The writer is member, Niti Aayog. Views are personal
Judges can avail of leave without doing it collectively
A stocktaking of the state of public toilets in the city is a depressing exercise
Democracy is about numbers. Yet a democratic government must address each citizen
Technology has made the idea of decentralised planning tangible
People are jumping on to the Gross National Happiness bandwagon, in an attempt to capture something that remains elusive
GDP has shortcomings but finding an alternative indicator is a challenge.
And thereby hangs a tale
The colonial category of “criminal tribes” may have been “denotified” but many communities remain unclassified
In World Bank’s doing business rankings, India doesn’t do as well on trading across borders as it does on other parameters.
The discussion on the fall in employment after the November 8 demonetisation relies on anecdotal evidence. It is not backed by data.
The judiciary must give up its reluctance to accept performance indicators and impart transparency to the collegium process.
To set an example for the judiciary, the Supreme Court must address its own backlog of cases.
The objective is not to teach to the student, which happens through classroom contact, but to make the student learn, which can happen outside classroom contact too.
In this age of copy-and-paste, plagiarism and piracy are rarely regarded as serious issues.
Shouldn’t the weekly off day be a matter of choice, instead of being dictated by law?
Europe was outraged at the condition of slaughterhouses in the 19th century. India still isn’t .
Unlicensed and illegal slaughterhouses present a municipal governance problem.
Prepaid electricity in Manipur reduces power theft; improves supply.
Gazetteers could help us understand why certain districts have remained backward for more than 50 years.
Resolution of citizen grievances is an indicator of the performance of government departments.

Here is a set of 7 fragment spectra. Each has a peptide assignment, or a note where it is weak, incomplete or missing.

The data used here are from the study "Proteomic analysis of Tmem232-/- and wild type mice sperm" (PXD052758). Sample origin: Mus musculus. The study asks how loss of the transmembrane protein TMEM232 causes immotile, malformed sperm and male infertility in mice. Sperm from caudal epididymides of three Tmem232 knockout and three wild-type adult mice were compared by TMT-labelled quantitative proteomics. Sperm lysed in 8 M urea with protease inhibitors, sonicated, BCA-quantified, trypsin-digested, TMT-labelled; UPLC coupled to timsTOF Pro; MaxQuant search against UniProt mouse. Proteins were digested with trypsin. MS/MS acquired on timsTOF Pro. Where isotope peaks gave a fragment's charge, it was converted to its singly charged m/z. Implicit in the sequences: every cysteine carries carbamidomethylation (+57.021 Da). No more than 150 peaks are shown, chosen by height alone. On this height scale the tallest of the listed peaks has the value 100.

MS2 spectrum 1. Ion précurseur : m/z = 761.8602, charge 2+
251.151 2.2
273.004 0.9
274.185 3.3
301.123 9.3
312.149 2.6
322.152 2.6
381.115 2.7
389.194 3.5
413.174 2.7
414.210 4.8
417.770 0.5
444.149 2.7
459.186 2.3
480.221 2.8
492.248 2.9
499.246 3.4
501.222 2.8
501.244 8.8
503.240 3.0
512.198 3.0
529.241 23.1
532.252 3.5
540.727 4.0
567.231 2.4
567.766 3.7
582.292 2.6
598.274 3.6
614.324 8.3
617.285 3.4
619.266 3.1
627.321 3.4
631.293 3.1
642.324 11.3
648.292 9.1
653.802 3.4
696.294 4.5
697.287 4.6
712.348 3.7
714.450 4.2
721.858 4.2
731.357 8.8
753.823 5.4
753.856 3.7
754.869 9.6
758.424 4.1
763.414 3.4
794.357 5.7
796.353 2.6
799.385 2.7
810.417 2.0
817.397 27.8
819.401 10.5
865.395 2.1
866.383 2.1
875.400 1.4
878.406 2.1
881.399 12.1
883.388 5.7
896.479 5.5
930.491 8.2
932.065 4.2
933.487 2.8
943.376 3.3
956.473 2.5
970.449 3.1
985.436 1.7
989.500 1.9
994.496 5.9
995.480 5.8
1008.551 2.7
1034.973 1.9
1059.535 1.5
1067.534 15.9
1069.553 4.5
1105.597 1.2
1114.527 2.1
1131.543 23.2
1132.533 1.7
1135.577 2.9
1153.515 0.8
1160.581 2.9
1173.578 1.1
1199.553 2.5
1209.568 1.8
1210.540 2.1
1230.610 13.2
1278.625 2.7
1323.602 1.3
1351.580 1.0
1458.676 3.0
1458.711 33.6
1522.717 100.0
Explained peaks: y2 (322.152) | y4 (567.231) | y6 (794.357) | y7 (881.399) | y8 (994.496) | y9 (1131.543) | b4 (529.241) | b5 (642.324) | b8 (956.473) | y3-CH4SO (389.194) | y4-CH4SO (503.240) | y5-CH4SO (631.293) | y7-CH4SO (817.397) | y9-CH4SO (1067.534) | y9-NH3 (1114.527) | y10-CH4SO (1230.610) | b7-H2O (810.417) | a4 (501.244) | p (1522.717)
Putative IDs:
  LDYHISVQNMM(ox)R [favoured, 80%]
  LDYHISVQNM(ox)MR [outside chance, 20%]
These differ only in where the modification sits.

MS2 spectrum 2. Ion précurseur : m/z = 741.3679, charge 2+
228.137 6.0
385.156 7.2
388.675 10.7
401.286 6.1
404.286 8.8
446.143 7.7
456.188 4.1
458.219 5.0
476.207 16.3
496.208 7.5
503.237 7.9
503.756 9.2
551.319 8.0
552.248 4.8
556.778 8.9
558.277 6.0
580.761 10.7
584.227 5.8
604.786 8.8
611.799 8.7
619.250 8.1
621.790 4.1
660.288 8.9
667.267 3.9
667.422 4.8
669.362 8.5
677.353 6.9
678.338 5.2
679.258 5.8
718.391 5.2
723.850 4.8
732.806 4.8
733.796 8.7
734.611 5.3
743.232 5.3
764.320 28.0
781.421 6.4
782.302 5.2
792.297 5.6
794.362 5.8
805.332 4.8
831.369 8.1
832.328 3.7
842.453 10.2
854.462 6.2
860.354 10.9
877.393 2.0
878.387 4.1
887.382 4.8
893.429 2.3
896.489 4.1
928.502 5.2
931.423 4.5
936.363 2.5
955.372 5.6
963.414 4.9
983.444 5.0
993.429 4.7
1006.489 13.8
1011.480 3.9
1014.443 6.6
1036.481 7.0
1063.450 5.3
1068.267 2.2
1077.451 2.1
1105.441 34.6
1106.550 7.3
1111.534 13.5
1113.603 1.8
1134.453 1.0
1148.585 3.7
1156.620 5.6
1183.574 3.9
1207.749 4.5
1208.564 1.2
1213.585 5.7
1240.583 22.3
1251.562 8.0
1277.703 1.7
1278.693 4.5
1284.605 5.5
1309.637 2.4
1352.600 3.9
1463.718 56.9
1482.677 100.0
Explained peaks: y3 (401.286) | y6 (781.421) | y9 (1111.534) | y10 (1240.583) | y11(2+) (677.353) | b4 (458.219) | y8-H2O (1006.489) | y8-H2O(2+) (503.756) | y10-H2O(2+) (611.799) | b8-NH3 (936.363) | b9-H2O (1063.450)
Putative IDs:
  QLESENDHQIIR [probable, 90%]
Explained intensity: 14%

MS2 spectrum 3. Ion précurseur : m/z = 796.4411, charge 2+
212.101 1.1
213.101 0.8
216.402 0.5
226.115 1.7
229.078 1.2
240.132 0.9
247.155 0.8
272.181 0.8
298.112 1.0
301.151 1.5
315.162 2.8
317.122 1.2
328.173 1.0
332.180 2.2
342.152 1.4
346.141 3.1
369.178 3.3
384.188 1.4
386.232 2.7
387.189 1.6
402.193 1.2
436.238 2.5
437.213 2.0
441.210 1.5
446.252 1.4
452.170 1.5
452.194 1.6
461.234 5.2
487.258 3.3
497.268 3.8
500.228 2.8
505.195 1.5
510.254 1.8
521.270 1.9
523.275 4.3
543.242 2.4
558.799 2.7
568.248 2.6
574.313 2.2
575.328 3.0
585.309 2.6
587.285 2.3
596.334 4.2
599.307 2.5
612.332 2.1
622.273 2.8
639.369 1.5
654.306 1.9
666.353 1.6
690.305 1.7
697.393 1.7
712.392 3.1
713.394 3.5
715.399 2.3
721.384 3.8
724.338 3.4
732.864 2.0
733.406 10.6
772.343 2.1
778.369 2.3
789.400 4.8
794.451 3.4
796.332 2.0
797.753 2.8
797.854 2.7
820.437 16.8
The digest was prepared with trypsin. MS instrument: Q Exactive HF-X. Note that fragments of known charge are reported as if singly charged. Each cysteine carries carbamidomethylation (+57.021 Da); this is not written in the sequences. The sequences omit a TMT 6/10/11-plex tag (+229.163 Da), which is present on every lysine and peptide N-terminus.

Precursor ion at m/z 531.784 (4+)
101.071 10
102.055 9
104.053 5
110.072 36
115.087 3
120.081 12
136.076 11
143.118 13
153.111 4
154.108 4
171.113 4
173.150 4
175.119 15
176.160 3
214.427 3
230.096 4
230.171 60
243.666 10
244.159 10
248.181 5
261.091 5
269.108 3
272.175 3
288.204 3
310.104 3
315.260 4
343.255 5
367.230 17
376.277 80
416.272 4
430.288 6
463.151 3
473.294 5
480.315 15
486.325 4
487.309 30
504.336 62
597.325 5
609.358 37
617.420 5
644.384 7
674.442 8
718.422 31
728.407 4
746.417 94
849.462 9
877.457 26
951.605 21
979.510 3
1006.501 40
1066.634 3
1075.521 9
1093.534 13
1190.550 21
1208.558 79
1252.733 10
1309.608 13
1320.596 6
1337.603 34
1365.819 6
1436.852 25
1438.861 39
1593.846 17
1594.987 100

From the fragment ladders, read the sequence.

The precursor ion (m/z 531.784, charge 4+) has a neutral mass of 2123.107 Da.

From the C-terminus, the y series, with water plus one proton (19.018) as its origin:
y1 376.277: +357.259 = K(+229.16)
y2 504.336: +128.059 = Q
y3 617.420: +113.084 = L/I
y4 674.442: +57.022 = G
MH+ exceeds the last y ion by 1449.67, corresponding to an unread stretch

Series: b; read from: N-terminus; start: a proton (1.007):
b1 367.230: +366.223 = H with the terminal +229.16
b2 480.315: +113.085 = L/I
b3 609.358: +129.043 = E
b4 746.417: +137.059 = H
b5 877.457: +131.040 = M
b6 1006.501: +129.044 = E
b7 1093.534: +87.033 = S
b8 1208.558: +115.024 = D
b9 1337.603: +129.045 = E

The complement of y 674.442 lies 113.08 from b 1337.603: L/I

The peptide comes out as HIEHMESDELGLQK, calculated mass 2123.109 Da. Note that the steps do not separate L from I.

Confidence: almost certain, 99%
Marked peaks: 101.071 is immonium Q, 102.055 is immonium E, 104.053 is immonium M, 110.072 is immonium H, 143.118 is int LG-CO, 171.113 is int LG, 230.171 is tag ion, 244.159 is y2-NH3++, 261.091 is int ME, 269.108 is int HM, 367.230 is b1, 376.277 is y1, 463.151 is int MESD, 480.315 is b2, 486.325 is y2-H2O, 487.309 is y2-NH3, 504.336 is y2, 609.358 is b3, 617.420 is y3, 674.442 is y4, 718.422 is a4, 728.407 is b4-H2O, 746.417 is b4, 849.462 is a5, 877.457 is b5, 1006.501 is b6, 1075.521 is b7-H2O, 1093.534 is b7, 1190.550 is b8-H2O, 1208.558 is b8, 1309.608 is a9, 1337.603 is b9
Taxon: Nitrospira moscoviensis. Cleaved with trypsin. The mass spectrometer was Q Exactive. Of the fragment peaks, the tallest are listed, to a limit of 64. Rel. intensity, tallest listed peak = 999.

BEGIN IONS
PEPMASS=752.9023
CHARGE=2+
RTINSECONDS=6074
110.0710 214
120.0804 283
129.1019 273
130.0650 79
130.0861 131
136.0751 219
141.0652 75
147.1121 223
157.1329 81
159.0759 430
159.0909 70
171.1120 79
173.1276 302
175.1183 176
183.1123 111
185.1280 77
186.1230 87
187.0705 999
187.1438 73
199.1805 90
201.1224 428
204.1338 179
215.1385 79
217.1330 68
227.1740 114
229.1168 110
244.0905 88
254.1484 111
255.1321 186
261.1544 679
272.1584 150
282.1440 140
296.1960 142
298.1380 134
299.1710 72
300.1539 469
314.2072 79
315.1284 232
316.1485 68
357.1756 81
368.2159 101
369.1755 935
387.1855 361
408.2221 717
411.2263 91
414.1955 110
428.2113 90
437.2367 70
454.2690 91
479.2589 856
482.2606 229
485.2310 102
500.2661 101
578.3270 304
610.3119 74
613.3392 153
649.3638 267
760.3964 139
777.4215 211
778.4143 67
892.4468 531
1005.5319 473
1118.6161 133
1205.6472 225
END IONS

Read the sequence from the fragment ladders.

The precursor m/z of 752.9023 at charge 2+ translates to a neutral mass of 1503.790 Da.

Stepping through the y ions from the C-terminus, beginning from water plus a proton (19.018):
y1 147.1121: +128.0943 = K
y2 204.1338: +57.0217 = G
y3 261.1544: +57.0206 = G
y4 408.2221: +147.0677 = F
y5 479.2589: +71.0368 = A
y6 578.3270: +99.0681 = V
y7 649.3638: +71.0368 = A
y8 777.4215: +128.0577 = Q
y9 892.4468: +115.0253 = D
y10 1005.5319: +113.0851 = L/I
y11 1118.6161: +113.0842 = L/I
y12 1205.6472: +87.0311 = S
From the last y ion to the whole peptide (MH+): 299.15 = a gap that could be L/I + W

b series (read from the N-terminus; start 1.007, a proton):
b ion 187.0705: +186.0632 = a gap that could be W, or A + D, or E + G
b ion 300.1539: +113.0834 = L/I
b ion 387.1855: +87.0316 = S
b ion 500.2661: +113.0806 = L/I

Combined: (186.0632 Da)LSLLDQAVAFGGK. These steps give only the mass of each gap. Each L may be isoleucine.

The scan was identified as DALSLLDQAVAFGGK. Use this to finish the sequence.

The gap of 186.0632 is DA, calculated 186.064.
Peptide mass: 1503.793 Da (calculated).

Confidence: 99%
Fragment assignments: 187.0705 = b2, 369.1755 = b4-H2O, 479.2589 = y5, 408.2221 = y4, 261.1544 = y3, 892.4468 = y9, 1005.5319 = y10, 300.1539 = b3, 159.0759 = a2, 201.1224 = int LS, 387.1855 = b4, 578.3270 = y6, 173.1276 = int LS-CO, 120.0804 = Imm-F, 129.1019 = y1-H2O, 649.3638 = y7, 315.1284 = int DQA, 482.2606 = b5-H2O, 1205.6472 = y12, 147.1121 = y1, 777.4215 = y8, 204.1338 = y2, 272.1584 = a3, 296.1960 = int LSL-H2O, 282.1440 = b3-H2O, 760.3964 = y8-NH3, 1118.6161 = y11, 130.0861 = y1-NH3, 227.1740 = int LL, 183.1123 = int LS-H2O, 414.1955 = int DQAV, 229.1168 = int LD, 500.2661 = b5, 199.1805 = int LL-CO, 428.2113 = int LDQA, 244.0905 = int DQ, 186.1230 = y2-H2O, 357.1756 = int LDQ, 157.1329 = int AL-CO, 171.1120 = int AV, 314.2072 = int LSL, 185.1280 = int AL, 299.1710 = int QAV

Rajasthan law reform project is the most ambitious overhaul of outdated and obsolete statutes undertaken in the country.
The Central Statistical Office has never resorted to deception, nor is it doing so now.
Fake, spin and jumla have been used to describe the latest GDP figures, but commentators appear to be relying, sometimes wilfully, on the wrong parameters.
The problem begins with the way we define “urban” and “rural”
A 19th-century commission report is instructive — it argued against bans, distinguished between private and social costs, highlighted externalities.
Governance in Kerala is superior to that in Bihar. But after that, state rankings are a fraught exercise
Suggestions for public expenditure must also account for opportunity costs.
Sustainable development, however defined, is about future cost and benefit, neither of which is known with certainty.
Sanskrit and its scholars thrived in the Mughal court between 1560 and 1660. A scholarly book describes this fascinating history. If only, the prose were less turgid.
To optimise the potential for medical tourism, stop formulating and implementing policies in silos. And ensure adequate dissemination of information
We need to make goat farming organised, tie it to agriculture and animal husbandry.
Reports of its death are greatly exaggerated
ICDS, the primary scheme targeting malnutrition, needs to be broadened with the help of the National Nutrition Mission.
Perhaps our statistical discrepancies are symptomatic of the transition from an informal to a formal system.
To address it, we first need to measure it correctly
A compilation of state-level good practices gives reasons to be optimistic.